It’s time we get real about this: lawyers need to stop listing AV Preeminent or BV Distinguished on their websites.
No one cares.
Remember Why You Have a Website
Your website is your most powerful marketing tool. Everything you put on your website needs to do its part to help prospective clients figure out whether you are the lawyer they should hire.
Peer Review Ratings Don’t Help Potential Clients
Before you entered the legal field, did you know Martindale-Hubbell ratings existed? If yes, did you understand what they meant? Most likely not. Therefore, you cannot expect a potential client to understand what that rating means. Nor should you expect that BV Distinguished would persuade a client to work with you.
Martindale-Hubbell peer ratings are not the only ratings that fit this description. There are numerous peer-review awards and memberships that lawyers treasure, but none of them make much of an impact on a prospective client’s decision. These include:
- Super Lawyers and Rising Stars
- Best Lawyers
To lawyers, these ratings are a mark of success achieved through hard work and a dedication to the practice of law. To the average person (read: client), they are meaningless.
How to Use Peer Ratings Effectively
Most lawyers use their ratings to market their services in the hope that the ratings will help draw in new clients. But using peer reviews nobody has heard of is not helpful.
If you insist on using your ratings, be smart about it. Make sure you accurately represent your peer ratings by explaining what each award means and why it is important that your clients know about them. If you are unsure how to do this, consider answering these questions on your website or other marketing materials:
- Where do the reviews come from?
- Which aspects of your practice or actions are considered?
- Who decides on the final rating or award?
- How does this review or award or membership translate into your daily practice?
Not All Peer Reviews Are Bad
I know from experience that I trust and value recommendations coming from lawyers I already know and respect. But there is a big difference between a word-of-mouth referral and a compilation of reviews from strangers.
Online reviews and recommendations can have great impact, as long as those reviews come from someone other than Anonymous. If you value peer reviews and believe they benefit potential clients, use tools such as the recommendation feature on LinkedIn. Let people see who you support — and hope they return the favor. This transparency can go a long way in establishing credibility and trust — two key traits that prospective clients search for in a lawyer.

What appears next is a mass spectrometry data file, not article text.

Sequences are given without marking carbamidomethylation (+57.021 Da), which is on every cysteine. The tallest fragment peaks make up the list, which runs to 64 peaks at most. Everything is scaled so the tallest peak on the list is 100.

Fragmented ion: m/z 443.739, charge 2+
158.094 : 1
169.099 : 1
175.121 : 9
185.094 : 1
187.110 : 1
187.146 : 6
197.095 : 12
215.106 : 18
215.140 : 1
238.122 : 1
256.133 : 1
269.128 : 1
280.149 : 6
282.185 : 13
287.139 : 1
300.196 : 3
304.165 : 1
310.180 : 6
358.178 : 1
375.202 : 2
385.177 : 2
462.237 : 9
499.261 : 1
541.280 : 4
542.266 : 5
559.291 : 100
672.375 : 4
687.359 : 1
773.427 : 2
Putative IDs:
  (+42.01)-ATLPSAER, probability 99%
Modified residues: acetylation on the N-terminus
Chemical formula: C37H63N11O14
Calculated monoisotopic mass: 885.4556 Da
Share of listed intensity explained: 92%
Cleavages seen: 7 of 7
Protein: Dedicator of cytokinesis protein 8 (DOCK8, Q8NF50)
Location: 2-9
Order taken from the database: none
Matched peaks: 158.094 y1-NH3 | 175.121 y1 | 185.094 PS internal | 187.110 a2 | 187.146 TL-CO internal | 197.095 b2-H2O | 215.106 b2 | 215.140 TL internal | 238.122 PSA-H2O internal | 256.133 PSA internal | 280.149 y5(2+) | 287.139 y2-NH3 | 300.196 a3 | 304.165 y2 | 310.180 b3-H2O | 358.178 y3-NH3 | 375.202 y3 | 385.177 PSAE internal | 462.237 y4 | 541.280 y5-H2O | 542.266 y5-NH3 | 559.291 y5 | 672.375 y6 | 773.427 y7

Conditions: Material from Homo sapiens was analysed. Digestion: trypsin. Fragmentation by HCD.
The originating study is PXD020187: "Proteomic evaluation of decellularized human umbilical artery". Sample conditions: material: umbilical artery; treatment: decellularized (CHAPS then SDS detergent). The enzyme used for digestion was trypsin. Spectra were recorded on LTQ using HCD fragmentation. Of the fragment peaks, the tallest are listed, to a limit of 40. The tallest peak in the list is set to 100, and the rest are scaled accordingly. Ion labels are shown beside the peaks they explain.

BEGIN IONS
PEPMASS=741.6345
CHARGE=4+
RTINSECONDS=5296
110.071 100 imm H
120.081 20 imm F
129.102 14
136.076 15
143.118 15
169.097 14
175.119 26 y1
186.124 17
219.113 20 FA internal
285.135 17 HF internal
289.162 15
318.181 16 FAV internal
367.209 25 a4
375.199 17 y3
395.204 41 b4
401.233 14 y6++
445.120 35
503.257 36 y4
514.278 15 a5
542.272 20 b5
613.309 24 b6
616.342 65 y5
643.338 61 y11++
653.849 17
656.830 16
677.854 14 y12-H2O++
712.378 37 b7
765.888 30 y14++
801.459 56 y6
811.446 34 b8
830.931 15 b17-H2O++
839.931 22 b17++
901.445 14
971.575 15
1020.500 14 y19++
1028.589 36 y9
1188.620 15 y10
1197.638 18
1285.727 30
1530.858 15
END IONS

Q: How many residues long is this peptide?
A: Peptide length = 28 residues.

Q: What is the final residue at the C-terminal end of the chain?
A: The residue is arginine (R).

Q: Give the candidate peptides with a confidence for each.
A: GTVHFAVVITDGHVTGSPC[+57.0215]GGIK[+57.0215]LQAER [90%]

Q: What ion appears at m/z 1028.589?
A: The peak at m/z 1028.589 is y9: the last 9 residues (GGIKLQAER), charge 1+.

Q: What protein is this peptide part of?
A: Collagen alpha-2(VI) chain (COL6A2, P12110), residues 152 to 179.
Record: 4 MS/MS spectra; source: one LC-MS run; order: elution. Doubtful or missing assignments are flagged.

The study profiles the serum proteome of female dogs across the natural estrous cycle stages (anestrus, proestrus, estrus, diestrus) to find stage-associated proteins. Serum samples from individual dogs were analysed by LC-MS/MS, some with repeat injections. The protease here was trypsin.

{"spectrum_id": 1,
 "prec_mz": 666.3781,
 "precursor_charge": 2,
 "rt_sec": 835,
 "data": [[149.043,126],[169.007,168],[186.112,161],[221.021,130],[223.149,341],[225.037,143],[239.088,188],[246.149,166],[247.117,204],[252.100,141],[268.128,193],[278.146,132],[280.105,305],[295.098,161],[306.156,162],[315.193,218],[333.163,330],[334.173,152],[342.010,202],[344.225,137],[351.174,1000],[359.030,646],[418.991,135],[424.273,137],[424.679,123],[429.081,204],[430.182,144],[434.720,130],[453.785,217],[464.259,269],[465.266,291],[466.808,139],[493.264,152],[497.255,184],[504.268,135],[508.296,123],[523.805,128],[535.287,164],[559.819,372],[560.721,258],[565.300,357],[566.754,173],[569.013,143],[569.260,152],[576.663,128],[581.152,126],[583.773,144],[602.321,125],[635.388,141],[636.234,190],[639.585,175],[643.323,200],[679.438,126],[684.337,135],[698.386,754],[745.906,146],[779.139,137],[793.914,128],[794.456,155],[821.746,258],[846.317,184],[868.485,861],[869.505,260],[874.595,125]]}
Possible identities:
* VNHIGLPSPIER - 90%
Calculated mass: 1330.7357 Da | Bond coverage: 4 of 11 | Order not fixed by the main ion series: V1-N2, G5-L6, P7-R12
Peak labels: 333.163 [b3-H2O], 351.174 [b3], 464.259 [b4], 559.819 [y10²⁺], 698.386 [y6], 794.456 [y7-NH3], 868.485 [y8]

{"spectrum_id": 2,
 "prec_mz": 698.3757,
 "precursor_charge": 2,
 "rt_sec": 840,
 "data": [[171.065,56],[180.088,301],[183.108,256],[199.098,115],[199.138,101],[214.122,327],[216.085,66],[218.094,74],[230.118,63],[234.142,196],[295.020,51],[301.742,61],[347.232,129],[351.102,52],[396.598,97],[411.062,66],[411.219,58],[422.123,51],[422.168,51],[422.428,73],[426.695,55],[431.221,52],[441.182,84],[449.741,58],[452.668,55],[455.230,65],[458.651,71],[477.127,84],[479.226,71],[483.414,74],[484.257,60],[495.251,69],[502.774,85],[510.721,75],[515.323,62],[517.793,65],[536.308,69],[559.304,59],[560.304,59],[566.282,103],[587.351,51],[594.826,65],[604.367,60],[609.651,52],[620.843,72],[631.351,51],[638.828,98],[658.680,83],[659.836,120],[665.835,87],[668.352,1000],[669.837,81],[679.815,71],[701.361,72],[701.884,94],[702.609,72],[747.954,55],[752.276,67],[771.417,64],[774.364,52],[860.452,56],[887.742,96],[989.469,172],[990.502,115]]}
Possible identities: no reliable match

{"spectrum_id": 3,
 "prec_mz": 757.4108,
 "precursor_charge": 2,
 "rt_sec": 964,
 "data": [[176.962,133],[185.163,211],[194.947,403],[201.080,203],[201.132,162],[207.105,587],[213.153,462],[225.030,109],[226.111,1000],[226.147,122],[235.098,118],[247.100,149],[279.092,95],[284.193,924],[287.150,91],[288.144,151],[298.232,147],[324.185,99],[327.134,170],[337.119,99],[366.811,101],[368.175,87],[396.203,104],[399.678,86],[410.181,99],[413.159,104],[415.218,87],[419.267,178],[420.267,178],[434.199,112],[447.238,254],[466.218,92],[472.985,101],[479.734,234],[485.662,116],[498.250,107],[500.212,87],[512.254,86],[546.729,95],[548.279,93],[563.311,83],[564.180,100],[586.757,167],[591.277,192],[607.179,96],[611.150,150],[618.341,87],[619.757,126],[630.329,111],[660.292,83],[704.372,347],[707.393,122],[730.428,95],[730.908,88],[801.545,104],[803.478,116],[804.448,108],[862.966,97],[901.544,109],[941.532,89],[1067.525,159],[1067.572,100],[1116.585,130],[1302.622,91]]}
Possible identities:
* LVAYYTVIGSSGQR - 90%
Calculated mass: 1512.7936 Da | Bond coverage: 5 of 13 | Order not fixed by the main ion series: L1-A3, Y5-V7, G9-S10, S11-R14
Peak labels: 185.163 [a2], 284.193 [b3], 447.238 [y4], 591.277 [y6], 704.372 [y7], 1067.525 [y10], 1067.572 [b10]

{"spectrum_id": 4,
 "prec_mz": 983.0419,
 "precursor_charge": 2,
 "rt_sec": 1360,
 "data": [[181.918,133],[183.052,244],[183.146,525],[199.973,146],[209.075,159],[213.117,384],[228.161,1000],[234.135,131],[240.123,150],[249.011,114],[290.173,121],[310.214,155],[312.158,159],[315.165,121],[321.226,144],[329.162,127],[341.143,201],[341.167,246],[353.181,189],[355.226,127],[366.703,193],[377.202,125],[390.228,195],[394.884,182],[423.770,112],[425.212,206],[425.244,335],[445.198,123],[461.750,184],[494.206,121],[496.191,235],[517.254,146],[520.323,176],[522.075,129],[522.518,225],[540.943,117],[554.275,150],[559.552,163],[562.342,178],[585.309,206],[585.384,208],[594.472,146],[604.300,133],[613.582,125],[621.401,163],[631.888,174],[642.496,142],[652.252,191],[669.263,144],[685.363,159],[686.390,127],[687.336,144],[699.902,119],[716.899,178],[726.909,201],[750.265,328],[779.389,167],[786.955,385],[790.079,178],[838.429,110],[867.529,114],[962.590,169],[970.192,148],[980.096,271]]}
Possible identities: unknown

Client Ratings May Be the Better Choice
There is a slew of websites that provide the opportunity to read and write reviews and recommendations for services rendered, including general review sites such as Google and Yelp, and lawyer-specific sites like Avvo. These reviews can make strong connections with prospective clients, as the reviews come from their peers — not yours.
You can take advantage of the strength of these reviews by highlighting client-based reviews on your site. Include a testimonials page where you publish notes of thanks from previous clients. Also include recognition that is based on client reviews instead of peer reviews. These can include your:
Of course, you may want to consider whether your past clients can properly rate your skills as a lawyer. Make sure that, if you use client reviews in your marketing, you are highlighting those reviews that get at the heart of who you are and how you practice. Reviews that fit this description can go a long way in giving prospective clients an understanding of what kind of lawyer you would be for them.
Remember to Always Focus on Your Clients
Your goal on your website is to provide clear reasons as to why a client should choose you over Joe Smith, an attorney who works in your practice area and serves the same geographic location you do. And in today’s virtual marketplace, you need to share those reasons quickly and succinctly, or else you risk losing your leads. You cannot afford to waste value time and space on your website to things that are essentially meaningless to your client base. And, to be clear, listing peer reviews is just that — a waste.
Keep this in mind if you choose to tout peer-based honors, awards, and memberships on your website. If you are going to use one or more awards, make sure you find smart ways to translate those awards into engaging messages that make real connections with your prospective clients. Because in the end, everything you do on your website is for them, not you.
Featured image: “Business concept image of a hand holding marker and write I don’t care isolated on white” from Shutterstock.
One caveat: I’ve written this post with a specific lawyer in mind — the lawyer whose main clientele is the general public. If your audience includes general counsel or other lawyers, you may find the content that follows less relevant to your practice. ↩